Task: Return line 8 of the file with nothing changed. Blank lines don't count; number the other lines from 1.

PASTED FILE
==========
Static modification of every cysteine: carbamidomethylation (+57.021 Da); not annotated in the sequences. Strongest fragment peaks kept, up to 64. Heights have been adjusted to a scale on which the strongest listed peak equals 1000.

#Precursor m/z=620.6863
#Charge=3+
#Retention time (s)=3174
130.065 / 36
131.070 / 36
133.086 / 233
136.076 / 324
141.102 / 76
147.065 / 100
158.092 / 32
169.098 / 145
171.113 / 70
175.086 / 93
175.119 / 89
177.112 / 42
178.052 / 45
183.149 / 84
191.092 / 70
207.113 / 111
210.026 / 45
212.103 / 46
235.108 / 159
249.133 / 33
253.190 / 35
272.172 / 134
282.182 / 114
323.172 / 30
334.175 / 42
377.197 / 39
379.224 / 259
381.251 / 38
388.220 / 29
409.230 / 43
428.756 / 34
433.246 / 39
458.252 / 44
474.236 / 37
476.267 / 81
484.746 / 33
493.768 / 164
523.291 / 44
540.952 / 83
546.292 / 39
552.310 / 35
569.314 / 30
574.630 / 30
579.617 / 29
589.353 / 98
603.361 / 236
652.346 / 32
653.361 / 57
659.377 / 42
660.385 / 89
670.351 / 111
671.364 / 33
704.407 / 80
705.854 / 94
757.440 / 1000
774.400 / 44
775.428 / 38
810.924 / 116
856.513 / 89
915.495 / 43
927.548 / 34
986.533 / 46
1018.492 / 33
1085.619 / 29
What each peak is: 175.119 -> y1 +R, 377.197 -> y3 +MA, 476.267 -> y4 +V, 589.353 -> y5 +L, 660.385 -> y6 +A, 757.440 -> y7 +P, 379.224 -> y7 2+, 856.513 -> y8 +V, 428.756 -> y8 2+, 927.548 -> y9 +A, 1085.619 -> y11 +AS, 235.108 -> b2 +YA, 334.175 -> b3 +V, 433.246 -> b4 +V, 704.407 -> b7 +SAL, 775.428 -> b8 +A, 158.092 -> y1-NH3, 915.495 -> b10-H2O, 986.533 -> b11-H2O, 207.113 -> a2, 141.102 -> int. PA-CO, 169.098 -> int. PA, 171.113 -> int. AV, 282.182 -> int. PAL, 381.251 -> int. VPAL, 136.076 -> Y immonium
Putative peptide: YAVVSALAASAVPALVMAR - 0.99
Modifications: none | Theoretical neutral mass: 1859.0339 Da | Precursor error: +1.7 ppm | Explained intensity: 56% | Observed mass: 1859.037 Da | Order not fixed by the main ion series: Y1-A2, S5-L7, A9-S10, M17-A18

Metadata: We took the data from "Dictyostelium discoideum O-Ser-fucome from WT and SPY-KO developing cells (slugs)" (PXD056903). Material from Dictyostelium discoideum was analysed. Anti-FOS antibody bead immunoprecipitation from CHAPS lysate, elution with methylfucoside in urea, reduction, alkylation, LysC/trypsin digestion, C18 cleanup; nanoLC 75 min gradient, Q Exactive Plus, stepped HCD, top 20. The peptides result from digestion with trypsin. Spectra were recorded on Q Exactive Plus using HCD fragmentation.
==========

136.076 / 324